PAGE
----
Richard Celler of Morgan & Morgan has a rather unique approach to depositions. Celler was removed from a case by U.S. District Judge Cecilia Altonaga after scheduling depositions at a Dunkin’ Donut shop, appearing in shorts and teeshirts, drawing pictures of male genitalia to mock opposing counsel, and playing video games like Angry Birds during depositions. This case in Miami shows another recent case of a lawyer in Texas who was charged with sanctionable conduct for a bizarre series of emails to opposing counsel concerning the scheduling of depositions. I thought I had been in some heated depositions in my career, but I now feel like a mere piker practicioner.
The order below details the claims against Celler. Cellar had sued a limousine service and corporate officers in the case and routinely made nasty comments to opposing counsel in emails and disparaged opposing counsel in front of his clients. The conduct described simply is beyond belief:
“Mr. Celler . . . drawing photos of — pictures of male genitalia and showing them to Ms. Schulman, describing Mr. Coupal. I told Mr. Coupal after that was occurring and he made mention about it.” (Apr. 2, 2012 Hearing Tr. 17:2–5). Sorci testified that he observed Schulman “laugh[ing] quite a few times” at Celler’s drawings, and that on break Schulman made a comment that “this is typical Richard [Celler], this is what he does at these sort of things.” (Id. 85:5–10). Tinkler further stated that “during Mr. Schatt’s deposition Mr. Celler was playing the game Angry Birds. He admitted it aloud and was bragging that he had just beaten somebody in Minnesota at the game during the deposition.” (Id. 17:6–9). Moreover, Celler would wear a t-shirt and shorts to proceedings to gain “a psychological advantage.” (Id. 17:11–15). Celler chose Dunkin’ Donuts as the site of depositions against Coupal’s wishes.
Ironically, I was just discussing the practice of abuse by lawyers with an associate with whom I practice. I am always taken aback by overly insulting and angry lawyers who seem to use claims of “litigation style” to vent serious personality problems and anger issues. Notably, Schulman (who was also removed from the case with Celler) “made a comment that ‘this is typical Richard [Celler], this is what he does at these sort of things.'” Many such lawyers tell young associates that they berate and harass opposing counsel to get an advantage but that is rarely true. It is an excuse to be a bully and yield to the lawyer’s inherent obnoxious character. The fact that firms tolerate such conduct, often from partners, is a disgrace.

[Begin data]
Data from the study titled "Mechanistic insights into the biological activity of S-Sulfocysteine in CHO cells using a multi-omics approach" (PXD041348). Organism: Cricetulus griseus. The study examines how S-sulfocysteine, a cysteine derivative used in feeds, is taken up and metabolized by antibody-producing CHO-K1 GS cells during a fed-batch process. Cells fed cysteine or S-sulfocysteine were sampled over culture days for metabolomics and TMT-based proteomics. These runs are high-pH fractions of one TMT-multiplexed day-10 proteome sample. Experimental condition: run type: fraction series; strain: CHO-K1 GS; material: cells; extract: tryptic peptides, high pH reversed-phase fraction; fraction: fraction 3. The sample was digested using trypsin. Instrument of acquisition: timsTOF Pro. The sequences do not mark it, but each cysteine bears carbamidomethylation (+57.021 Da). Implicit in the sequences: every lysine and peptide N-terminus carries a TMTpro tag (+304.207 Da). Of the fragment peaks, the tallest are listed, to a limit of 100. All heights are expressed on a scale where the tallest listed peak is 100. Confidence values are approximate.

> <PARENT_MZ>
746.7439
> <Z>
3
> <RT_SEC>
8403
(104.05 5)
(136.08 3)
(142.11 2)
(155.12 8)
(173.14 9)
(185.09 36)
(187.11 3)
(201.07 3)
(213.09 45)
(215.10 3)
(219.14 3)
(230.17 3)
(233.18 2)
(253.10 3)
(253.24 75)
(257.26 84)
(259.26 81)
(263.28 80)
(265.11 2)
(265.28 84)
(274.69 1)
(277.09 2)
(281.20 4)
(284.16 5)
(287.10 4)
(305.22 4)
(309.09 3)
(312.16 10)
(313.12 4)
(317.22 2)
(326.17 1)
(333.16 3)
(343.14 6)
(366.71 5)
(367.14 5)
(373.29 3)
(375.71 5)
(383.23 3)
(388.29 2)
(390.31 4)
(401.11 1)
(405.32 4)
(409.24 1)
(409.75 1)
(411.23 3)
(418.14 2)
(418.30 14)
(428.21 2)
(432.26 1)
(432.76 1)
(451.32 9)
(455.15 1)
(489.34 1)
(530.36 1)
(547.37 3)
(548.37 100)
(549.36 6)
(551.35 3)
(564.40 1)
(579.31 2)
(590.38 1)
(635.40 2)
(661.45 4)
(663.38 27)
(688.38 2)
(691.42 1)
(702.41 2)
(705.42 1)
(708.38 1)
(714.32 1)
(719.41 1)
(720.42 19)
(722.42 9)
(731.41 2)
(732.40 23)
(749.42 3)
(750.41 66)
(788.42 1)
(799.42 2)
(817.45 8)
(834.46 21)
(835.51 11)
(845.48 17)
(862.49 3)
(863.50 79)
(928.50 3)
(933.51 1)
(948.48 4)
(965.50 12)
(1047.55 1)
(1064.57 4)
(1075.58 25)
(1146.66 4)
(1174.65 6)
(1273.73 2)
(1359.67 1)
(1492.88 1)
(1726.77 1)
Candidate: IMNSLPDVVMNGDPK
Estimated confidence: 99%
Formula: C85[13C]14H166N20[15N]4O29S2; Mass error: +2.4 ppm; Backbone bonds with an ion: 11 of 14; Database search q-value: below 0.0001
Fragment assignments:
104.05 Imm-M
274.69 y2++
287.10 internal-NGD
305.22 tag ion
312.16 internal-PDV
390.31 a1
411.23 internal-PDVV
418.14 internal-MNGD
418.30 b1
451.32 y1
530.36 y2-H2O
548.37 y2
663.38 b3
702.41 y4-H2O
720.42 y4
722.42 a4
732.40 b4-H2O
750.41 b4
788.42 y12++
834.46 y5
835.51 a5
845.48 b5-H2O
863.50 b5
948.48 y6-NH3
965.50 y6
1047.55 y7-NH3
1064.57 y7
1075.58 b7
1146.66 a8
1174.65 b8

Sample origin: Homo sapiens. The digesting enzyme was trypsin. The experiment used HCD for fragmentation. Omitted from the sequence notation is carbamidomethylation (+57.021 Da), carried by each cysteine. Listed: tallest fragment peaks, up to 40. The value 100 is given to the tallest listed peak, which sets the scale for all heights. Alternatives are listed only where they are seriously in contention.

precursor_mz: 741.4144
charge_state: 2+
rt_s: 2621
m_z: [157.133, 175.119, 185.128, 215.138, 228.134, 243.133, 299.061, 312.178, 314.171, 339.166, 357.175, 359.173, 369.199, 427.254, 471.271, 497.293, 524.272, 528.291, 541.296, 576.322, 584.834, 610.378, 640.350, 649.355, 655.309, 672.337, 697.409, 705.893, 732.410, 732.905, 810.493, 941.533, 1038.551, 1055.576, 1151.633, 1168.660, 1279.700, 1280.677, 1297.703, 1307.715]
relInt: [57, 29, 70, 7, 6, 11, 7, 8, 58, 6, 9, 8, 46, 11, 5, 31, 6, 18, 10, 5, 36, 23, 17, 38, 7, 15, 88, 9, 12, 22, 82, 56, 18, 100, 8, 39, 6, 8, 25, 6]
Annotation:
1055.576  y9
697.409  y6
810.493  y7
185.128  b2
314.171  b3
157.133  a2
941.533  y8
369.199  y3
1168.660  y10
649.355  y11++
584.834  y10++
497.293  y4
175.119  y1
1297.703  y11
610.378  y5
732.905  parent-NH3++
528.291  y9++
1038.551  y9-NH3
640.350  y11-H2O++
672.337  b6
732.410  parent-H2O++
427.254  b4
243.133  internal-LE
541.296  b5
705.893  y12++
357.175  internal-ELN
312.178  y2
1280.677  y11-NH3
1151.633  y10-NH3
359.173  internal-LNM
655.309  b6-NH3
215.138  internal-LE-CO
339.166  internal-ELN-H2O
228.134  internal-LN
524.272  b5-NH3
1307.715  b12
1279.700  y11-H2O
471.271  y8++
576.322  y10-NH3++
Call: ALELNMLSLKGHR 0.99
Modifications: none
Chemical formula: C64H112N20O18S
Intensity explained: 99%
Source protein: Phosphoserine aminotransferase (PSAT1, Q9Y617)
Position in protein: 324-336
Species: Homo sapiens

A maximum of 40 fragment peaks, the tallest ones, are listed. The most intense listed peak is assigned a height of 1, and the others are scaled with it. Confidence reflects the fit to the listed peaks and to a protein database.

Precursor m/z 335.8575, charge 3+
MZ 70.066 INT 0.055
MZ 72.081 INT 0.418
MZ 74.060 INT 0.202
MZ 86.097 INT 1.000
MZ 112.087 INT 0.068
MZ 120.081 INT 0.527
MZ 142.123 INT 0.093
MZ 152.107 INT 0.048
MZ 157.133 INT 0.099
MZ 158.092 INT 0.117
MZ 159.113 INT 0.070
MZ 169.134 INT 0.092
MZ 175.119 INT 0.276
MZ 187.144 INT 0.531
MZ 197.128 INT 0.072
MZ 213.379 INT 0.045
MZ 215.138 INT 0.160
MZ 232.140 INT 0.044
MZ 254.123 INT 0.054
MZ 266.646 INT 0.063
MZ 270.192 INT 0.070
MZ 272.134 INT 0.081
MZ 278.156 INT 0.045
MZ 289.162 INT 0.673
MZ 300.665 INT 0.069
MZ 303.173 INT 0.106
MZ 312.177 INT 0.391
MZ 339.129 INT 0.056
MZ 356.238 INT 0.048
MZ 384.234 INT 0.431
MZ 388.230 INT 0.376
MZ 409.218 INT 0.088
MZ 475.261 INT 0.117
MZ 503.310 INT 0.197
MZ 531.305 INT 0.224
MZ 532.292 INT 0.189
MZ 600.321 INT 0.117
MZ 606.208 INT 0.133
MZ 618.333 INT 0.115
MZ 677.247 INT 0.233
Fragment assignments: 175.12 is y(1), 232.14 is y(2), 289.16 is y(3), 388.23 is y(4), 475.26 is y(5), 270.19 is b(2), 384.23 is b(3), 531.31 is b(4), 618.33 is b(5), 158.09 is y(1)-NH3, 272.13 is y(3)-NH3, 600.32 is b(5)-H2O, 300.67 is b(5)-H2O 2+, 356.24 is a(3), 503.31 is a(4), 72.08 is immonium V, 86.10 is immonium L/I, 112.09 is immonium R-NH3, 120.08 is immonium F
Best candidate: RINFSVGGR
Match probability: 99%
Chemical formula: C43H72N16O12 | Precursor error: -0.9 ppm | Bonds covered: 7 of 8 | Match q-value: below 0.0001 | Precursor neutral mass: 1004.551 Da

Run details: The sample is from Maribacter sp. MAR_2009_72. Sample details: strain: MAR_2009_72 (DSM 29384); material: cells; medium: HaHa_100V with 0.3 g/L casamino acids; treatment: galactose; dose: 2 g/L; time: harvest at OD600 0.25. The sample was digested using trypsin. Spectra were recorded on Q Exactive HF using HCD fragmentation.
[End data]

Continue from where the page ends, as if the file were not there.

The disqualification of both attorneys in this case was sealed by what the court describes as ex parte contacts.
The court concludes that the entire firm cannot be trusted to act ethically:
It is evident that Celler’s actions with respect to Defendants, and throughout this case, have so damaged the adversarial process that any trial may well be tainted. Furthermore, given the small size of the Morgan & Morgan labor practice, the Court is not convinced that a Chinese wall — and removing solely Celler and Schulman from this case — would have any effectiveness. If there are seven attorneys practicing labor and employment law in Celler’s office as Schulman testified, three of them have already appeared in this case. Up to this point, Celler and Schulman have hardly demonstrated the scrupulousness that would be required to enforce a Chinese wall, and in the words of the Papanicolaou court, the “Court doubts whether any Chinese walls, which are meant to be preemptive, can ever function effectively when erected in response to a motion, and not prior to the arising of the conflict.” Id. at 1087.
The Court finds that the appropriate remedy in this matter is to disqualify the Morgan & Morgan law firm from representation of Plaintiff in this action. In so finding, the Court is influenced by the egregiousness of the Florida Bar Rule violations, and the grave impact Celler’s disparaging acts have had on the attorney-client relationship between Coupal and Defendants.
Richard Celler received his J.D. from University of Miami in 1999. His bio states that “[a]fter having gained the experience and mentality of a wage and hour defense attorney, Mr. Celler began litigating these claims on behalf of employees.” I am not sure what “mentality” means in this context but it appears the wrong mentality for federal practice. The bio also claims that he “has been featured on Fox News, UPN, USA Today, Tampa Tribune, Saint Petersburg Times, The Daily Business Review, and the South Florida Business Review.” He can now add a slew bar journals and ethics reviews.
Here is the order: gov.uscourts.flsd.391539.172.0